If your mold exposure is coming from your home you need to take the necessary steps to halt its progress. Follow these tips to reduce and prevent mold in your home:
- Get rid of any source of dampness – leaky pipes, groundwater seepage, etc.
- Use a dehumidifier in any area that smells damp or musty. If you can smell it, it is at a point that it is too humid. Keep it lower than 50% and regularly empty the collection reservoir and coils.
- Use A/C! Having a conditioner with a HEPA filter can trap mold outdoors and keep them from circulating in your home.
- Change all filters regularly.
- Don’t carpet bathrooms or basements.
- Keep any plant containers made of straw, wicker, or hemp clean and dry.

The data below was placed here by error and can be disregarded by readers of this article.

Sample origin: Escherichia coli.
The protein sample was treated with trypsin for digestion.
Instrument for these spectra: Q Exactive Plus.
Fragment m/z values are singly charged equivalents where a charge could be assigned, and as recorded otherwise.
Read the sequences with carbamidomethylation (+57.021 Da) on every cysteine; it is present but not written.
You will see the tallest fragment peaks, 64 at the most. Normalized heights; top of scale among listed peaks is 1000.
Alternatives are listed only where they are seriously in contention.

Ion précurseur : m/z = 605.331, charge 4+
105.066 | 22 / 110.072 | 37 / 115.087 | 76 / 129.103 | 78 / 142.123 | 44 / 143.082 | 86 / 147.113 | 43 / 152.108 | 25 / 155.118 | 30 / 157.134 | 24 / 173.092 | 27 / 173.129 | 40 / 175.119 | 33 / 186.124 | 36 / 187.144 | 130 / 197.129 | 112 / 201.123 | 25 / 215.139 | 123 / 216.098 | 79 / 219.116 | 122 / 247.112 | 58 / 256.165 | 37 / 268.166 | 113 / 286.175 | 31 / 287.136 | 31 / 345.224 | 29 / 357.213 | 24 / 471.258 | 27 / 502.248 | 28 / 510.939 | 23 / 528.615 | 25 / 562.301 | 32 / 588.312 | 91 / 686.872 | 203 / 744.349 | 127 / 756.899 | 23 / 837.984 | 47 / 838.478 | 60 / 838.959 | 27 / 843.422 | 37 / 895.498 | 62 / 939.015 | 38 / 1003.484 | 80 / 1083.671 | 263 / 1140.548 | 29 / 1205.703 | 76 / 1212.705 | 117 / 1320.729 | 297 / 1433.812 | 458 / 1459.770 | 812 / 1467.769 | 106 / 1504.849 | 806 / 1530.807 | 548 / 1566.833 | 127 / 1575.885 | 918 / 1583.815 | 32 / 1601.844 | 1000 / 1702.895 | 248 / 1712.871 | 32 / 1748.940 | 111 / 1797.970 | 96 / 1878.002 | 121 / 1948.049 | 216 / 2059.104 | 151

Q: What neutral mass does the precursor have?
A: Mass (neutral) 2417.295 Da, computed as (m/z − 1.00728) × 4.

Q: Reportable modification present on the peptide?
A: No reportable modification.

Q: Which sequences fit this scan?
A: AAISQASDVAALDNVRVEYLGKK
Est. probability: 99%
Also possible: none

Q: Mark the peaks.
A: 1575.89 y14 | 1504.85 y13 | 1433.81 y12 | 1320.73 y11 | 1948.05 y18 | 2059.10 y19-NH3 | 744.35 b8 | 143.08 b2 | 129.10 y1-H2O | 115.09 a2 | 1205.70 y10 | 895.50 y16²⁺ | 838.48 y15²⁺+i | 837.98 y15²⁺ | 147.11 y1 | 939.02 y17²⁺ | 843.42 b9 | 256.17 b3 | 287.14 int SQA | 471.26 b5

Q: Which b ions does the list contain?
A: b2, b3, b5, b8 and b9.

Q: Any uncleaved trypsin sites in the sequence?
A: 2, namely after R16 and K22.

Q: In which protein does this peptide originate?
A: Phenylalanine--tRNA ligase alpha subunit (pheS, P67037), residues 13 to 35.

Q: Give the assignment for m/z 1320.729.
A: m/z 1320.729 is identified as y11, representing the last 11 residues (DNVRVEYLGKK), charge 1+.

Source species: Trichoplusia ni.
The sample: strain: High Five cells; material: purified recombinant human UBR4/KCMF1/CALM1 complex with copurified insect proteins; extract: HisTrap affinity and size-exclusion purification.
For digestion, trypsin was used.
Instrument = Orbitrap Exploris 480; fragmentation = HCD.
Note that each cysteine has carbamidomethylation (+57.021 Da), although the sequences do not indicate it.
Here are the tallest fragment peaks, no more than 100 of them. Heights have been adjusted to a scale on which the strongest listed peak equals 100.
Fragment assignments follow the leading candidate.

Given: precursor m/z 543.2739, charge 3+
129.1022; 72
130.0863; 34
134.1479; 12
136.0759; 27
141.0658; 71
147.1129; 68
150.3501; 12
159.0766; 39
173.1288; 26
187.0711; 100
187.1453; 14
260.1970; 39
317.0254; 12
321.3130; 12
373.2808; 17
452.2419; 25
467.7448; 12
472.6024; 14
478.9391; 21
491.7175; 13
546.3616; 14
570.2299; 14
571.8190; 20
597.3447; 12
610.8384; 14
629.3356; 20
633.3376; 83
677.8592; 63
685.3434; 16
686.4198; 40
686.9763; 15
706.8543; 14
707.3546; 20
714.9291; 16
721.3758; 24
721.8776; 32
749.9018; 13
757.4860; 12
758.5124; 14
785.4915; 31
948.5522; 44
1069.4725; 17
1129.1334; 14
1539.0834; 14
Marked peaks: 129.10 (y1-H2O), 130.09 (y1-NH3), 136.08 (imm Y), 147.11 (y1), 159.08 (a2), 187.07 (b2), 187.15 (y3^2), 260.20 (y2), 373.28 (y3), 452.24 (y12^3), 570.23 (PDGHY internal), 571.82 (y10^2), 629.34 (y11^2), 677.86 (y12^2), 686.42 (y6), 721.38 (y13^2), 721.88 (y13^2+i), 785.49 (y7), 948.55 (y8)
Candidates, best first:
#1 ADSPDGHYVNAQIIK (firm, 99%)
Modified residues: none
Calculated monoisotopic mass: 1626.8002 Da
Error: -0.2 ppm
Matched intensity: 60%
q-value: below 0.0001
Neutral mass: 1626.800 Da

There are plenty of avenues for mold to get into and proliferate inside your home. You want to block as many of those as possible, and to undo the damage that has already been done. If you find your home already has a host of black mold, you’ll need to remove it.
Dr. Silver himself has struggled through mold-related illnesses, so you can be sure that the treatments and help offered are accurate. He has the personal experience to understand just what the illness feels like, the worry and anxiety of not being able to identify the problem, and the relief you will experience when you begin to treat the illness. It’s not a cold, it’s not a strong flu, it is a serious reaction to harmful molds and biotoxins and needs to be treated as such!
If you or your loved ones are experiencing any of those symptoms, contact us at Silver Cancer Institute right away and we can work together to start the healing process.
Note: All blogs are provided for informational purposes only, and should not be used in place of a doctor. If you are suffering from any symptoms that you suspect are caused by black mold or mold allergies you should seek out your doctor for your best course of action.